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posted by janrinok on Friday March 01, @12:32AM   Printer-friendly
from the Browser-freedom dept.

There's a new browser in town: Nyxt. It is free software. It is intended to be modified by the user, perhaps even rewritten. From

Built-in programmability.

Use the built-in REPL to program Nyxt. Run short scripts, and try out new workflows. Everything in Nyxt is fully extensible and modifiable.

It is written in Common Lisp.

Is this the browser we programmers have been waiting for? The one we can modify to our wildest dreams?

[Ed's comment: The linked source is obviously intended to show a potential user how it will work, and in this role it does a reasonable job. But there is not a great deal to explain why they think it is a game changer, or why it will appeal to many users. If it is necessary to use Lisp to extend the browser then perhaps it will not have the impact that they seem to believe it will have. But what do you think? Will it gain a foothold, or simply fade away to be forgotten except perhaps for a few enthusiasts?]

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  • (Score: 3, Interesting) by RS3 on Friday March 01, @07:01PM (1 child)

    by RS3 (6367) on Friday March 01, @07:01PM (#1346997)

    Probably due to EU privacy requirements (thank you!) I've been noticing more and more websites giving options for cookie management. Most will set a bunch of "necessary" cookies. I've come across a few that let you block all cookies, and checking browser cookies, I don't find any for those sites.

    Many sites think they're being clever using a . (dot) prefix, like that'll hide the cookie? I dunno, I wipe them all regularly.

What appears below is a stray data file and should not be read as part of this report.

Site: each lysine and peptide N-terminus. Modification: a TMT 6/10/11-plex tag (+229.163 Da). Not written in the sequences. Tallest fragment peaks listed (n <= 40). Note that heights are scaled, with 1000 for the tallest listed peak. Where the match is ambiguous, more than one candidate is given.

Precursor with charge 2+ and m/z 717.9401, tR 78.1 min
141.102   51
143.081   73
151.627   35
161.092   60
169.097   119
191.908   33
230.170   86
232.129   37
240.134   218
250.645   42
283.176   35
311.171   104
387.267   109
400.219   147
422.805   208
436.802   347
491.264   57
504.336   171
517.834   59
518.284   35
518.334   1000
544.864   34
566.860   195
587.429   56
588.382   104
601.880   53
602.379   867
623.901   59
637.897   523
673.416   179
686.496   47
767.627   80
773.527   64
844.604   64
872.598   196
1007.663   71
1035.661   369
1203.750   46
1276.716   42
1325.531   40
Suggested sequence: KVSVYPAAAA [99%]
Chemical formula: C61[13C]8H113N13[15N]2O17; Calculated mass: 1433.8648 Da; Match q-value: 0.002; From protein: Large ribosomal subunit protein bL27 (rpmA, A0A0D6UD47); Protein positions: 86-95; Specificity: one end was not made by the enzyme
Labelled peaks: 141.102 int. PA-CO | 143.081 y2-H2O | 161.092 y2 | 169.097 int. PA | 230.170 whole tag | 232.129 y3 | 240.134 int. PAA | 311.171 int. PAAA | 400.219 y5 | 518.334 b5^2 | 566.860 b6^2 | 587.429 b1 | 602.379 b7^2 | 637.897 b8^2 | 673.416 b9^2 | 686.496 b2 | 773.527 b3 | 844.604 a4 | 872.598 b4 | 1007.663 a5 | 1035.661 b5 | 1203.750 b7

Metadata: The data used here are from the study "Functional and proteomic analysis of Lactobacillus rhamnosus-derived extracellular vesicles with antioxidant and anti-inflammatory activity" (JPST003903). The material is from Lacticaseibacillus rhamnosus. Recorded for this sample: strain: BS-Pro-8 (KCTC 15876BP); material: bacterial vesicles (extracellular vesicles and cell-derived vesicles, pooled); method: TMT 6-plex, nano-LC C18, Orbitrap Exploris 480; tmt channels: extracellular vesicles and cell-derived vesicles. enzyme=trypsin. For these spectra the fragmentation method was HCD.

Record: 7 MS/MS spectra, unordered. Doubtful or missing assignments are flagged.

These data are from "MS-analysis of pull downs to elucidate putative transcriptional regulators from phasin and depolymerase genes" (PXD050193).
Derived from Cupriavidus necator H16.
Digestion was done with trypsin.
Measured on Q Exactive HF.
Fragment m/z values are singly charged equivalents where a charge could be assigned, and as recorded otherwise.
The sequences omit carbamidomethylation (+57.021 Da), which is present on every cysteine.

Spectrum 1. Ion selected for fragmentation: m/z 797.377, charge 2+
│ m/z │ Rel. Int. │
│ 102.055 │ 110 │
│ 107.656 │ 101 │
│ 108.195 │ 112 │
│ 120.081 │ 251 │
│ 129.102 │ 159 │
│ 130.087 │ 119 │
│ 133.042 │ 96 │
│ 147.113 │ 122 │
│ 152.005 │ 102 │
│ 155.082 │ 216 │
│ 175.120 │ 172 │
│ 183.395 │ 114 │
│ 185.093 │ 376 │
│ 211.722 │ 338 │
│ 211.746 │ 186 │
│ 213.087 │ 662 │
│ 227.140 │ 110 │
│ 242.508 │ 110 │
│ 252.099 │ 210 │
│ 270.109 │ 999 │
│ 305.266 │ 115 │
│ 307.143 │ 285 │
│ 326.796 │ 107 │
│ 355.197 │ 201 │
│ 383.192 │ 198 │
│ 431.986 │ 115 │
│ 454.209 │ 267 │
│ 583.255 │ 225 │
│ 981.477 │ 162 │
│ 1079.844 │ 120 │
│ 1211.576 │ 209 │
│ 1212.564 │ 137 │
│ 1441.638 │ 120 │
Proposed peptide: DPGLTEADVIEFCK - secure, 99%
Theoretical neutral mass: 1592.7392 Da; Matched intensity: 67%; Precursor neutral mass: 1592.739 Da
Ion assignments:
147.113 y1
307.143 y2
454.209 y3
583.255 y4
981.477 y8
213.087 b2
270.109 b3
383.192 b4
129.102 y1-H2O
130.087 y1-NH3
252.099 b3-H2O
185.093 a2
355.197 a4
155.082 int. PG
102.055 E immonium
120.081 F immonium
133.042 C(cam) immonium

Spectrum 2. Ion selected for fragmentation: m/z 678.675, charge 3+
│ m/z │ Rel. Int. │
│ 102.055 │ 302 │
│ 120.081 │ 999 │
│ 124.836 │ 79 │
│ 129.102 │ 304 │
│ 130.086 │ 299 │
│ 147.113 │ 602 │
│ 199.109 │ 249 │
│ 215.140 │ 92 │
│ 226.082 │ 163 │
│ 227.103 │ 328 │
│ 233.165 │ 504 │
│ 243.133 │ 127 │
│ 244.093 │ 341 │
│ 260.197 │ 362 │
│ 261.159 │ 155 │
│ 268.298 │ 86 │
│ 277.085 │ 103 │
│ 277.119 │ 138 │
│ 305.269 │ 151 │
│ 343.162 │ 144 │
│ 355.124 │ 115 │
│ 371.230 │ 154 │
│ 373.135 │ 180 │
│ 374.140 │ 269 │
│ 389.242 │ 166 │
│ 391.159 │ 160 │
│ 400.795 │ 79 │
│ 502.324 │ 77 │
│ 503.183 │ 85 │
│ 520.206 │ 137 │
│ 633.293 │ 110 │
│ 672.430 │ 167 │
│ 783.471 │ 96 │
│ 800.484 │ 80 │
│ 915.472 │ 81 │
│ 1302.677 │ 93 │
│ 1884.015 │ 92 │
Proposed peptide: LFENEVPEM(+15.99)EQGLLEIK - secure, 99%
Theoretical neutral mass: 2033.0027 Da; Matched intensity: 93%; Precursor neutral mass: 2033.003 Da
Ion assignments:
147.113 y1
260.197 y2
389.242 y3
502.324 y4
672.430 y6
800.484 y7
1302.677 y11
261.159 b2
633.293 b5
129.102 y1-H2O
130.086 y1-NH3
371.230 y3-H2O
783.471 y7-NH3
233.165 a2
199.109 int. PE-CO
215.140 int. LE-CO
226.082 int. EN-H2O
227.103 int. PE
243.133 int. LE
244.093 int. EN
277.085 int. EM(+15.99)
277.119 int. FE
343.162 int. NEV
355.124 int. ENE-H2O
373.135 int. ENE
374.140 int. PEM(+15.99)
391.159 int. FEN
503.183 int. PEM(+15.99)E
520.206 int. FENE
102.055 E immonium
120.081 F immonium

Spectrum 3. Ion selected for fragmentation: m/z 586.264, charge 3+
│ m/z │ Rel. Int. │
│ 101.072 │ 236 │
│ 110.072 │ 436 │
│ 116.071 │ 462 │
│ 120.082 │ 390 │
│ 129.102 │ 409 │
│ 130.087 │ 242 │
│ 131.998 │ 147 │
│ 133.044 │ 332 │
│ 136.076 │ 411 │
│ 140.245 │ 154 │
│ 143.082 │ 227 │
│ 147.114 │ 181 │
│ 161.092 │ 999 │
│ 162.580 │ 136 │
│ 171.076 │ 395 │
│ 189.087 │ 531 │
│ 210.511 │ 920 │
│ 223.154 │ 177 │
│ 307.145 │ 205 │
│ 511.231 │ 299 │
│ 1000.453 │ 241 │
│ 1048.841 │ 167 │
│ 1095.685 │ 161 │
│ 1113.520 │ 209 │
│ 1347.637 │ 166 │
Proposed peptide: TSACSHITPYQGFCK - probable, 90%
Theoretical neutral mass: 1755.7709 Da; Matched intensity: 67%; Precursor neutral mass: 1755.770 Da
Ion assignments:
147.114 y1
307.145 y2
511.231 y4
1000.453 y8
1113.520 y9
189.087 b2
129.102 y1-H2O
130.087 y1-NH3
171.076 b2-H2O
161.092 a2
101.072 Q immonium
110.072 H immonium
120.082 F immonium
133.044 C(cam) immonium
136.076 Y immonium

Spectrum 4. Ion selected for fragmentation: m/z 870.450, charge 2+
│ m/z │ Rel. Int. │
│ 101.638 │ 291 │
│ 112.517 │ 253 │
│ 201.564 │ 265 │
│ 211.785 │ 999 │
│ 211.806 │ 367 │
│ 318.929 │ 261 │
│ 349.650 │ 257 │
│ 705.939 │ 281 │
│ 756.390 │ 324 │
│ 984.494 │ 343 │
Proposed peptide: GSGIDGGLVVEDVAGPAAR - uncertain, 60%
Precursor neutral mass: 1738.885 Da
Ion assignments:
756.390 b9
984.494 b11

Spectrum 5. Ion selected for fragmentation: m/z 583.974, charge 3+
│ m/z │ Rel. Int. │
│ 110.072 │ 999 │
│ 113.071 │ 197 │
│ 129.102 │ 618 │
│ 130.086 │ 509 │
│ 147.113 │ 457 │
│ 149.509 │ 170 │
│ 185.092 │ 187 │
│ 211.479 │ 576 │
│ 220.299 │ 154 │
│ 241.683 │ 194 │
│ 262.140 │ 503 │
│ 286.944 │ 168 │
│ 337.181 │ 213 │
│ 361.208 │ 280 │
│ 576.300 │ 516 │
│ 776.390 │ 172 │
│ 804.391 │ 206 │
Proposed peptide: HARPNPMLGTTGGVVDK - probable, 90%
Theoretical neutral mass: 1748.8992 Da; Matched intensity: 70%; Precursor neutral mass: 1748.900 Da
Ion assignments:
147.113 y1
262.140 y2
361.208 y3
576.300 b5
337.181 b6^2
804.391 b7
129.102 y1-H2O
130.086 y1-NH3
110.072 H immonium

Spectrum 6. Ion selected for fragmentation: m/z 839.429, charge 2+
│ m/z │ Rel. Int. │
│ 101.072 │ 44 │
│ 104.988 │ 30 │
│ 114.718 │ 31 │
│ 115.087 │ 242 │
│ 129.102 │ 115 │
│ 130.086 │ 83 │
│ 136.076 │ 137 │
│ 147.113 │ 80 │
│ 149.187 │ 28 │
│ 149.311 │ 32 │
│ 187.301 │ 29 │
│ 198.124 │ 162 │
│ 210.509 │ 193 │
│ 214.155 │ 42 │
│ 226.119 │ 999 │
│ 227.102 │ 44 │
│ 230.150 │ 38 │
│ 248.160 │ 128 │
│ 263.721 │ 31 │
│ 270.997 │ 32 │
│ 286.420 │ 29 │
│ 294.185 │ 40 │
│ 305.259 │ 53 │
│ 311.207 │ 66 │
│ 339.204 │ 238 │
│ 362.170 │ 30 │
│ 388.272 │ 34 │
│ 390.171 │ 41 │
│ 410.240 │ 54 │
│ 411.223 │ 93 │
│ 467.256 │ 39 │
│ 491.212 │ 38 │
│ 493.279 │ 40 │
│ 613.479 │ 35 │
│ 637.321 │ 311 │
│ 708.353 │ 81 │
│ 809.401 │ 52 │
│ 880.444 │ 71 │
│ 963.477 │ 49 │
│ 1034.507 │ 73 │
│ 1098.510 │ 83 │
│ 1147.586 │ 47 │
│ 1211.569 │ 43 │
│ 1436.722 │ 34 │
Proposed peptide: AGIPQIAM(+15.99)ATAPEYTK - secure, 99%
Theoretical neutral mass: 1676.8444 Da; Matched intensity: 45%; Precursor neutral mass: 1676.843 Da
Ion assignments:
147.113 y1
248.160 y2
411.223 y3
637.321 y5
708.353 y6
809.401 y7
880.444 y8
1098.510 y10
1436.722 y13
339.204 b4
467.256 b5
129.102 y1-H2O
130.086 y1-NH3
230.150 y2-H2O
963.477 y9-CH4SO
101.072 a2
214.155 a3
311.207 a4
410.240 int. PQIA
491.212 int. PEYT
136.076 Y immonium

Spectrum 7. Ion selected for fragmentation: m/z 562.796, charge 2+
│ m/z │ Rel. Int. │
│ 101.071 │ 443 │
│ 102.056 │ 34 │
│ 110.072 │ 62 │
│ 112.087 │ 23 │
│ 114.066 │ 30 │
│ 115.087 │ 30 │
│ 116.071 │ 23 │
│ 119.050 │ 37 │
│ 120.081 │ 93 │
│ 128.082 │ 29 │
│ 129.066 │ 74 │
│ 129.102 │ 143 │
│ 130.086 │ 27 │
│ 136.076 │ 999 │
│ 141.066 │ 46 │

Way back in the 90s when I first started browsing, running Linux, the cookies folder was a 'ln -s' to /dev/null. Of course as time has marched forward, most websites have devolved into requiring some amount of cookie storage.

    I like your fake history profile thing. I'm a huge advocate of disinformation. Fill their coffers with garbage!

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  • (Score: 3, Insightful) by JoeMerchant on Saturday March 02, @03:55AM

    by JoeMerchant (3937) on Saturday March 02, @03:55AM (#1347048)

    When "hidden" bits started showing up on file systems, my favorite utility to use (or write, it's not hard) is one that does a summary listing of all hidden files in the system. It's really fun hitting one button and seeing all the stuff that the designers never wanted you to see in a nice easy to read short list.

    Real security is done by obscurity. If you must store secrets on the hard drive, keep them in a file named: thumbs.db in an average looking folder somewhere. Bonus points if you encode the secrets steganographically.

    🌻🌻 []